Flying club, help me think this through....

Discussion in 'Hangar Talk' started by Brad W, Jan 11, 2020.

  1. gkainz

    gkainz Final Approach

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    We have easy to read hangar fuel loads that is each pilot’s responsibility to refuel to after each flight. If the next pilot discovers low fuel during preflight, he would work with the prior pilot to make it right.
     
    Last edited: Jan 12, 2020
  2. Ghery

    Ghery Final Approach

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    I belong to a 50 member club with 3 (used to be 4) airplanes. A C-182P, a C-172N and a C-172P. Different panels/equipment in each. The cost for buy-in is whatever you negotiate with the person selling the membership. Cost me $1200 20 years ago. Paid for itself in 40 hours as a C-172 cost $80/hr wet and the club's C-172N was $50/hr wet (then). $97/hr wet now. With tax it's a bit over $80/month for club dues, slightly less if you fly that month. $124/hr wet for the C-182, $97/hr wet for the C-172N (180 hp Penn Yan) and $87/hr wet for the C-172P. I would expect to get at least $1200 from the next person if I were to sell my membership.

    Your numbers strike me as high, but different parts of the country. Our monthly dues cover fixed costs like hangars and insurance. It also helps that at least a third of the members never fly a club plane. In the nearly 20 years I've been a member I've been unable to fly due to the unavailability of a plane perhaps 3 times. I can't complain about that at all.
     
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  3. Terry M - 3CK (Chicago)

    Terry M - 3CK (Chicago) Pre-takeoff checklist PoA Supporter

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    Maybe ask to see the financials? Many clubs (all?) make them available to members.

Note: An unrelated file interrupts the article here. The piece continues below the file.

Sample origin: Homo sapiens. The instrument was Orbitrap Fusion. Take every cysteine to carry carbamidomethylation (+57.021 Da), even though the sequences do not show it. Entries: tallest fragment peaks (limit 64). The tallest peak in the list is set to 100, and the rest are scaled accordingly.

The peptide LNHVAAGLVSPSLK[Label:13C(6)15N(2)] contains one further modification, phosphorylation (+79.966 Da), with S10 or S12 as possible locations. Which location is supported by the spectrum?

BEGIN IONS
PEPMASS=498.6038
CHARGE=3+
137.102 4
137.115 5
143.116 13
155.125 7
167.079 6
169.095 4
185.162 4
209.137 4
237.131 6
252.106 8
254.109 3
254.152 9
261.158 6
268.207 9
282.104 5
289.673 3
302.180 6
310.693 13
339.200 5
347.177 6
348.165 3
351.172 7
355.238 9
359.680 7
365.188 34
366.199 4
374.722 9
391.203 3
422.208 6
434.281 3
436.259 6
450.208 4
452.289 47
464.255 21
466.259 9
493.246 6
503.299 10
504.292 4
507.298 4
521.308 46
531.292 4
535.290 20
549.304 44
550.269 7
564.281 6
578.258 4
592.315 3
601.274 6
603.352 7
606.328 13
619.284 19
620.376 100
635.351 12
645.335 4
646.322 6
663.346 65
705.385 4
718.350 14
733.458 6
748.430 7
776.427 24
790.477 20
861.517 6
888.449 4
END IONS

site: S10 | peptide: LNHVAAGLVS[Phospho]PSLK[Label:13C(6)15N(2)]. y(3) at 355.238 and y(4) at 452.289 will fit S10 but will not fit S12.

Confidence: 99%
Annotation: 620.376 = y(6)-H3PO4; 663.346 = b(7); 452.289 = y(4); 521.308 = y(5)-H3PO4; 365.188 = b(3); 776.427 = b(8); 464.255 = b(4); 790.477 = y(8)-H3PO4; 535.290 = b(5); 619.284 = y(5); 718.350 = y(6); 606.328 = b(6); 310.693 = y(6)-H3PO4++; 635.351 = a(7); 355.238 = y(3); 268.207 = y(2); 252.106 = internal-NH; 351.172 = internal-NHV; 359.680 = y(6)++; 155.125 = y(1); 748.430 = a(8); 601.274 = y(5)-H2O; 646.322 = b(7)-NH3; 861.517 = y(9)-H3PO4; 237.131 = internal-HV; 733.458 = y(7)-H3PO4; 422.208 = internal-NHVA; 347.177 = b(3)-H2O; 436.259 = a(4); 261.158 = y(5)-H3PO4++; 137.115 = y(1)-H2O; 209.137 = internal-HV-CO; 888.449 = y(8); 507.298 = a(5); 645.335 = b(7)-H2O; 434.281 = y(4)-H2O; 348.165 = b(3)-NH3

When you say the club owns the plane, my guy says that isn’t the case. I could be wrong.

    Im looking at a club locally with two nice Cessnas. My buyin gives me an ownership interest in the plane, but there is a note against it. Two members (I think) co-signed for the loan and the bank would look to them if the club didn’t pay.

    Sounds like in the partnership you are looking at maybe an individual owns the plane and leases it to the club? Otherwise I think you would be part owner of the plane as a member.
     
  4. Ryanb

    Ryanb Touchdown! Greaser! PoA Supporter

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    Where’s the other $1500 go, just out of curiosity?
     
  5. Flying_Nun

    Flying_Nun Pre-takeoff checklist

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    Those numbers seem high for what you get.

    Here's what my equity club runs in comparison. 13 members and about half fly with regularity.

    PA28-161
    Dual Garmin G5
    WAAS GPS
    ADS-B Out
    JPI Engine Monitor

    Buy-in: $3,000 (sell to new member or refunded if you leave)
    Dues: $108/month
    "Rent": $47/hr tach dry

    Club insurance covers all named pilots. Aircraft is hangared. Planned upgrades include Garmin GFC500 Autopilot and replacing the old Bendix Com2.

    Sent from my SM-G950U using Tapatalk
     
  6. Pugs

    Pugs Pre-takeoff checklist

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    Just to give you some data points. I belong to 2 clubs.

    Club 1 - $1200 buy-in ($1K refundable)/$160 a month - 70 members - It can be hard to get a plane on a nice weekend day and if you want a plane for a whole weekend plan on 3+ months out.
    RV12 - $100/hr hobbs
    172N - $140/hr tach
    172S - $140/hr tach
    182S - $180/hr tach
    182RG - $190/hr tach

    Club 2 - $1K buy in ($1K refundable)/ $185 a month. 12 members one plane - Plane usually available - For a whole weekend plan 3 weeks out.
    1983 Archer full IFR equipped - $95/Hobbs

    For what I'm paying I could likely buy my own but (1) There are zero hangars available (2) I'm not sure what I want to own yet so it's nice to have a variety to fly and figure that out.
     
    Last edited: Jan 13, 2020
  7. Brad W

    Brad W Pre-takeoff checklist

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    and if there are no tie downs either, like at my airport, it kinda all brings it to a dead end, doesn't it!

    I'm still reeling after learning that last week.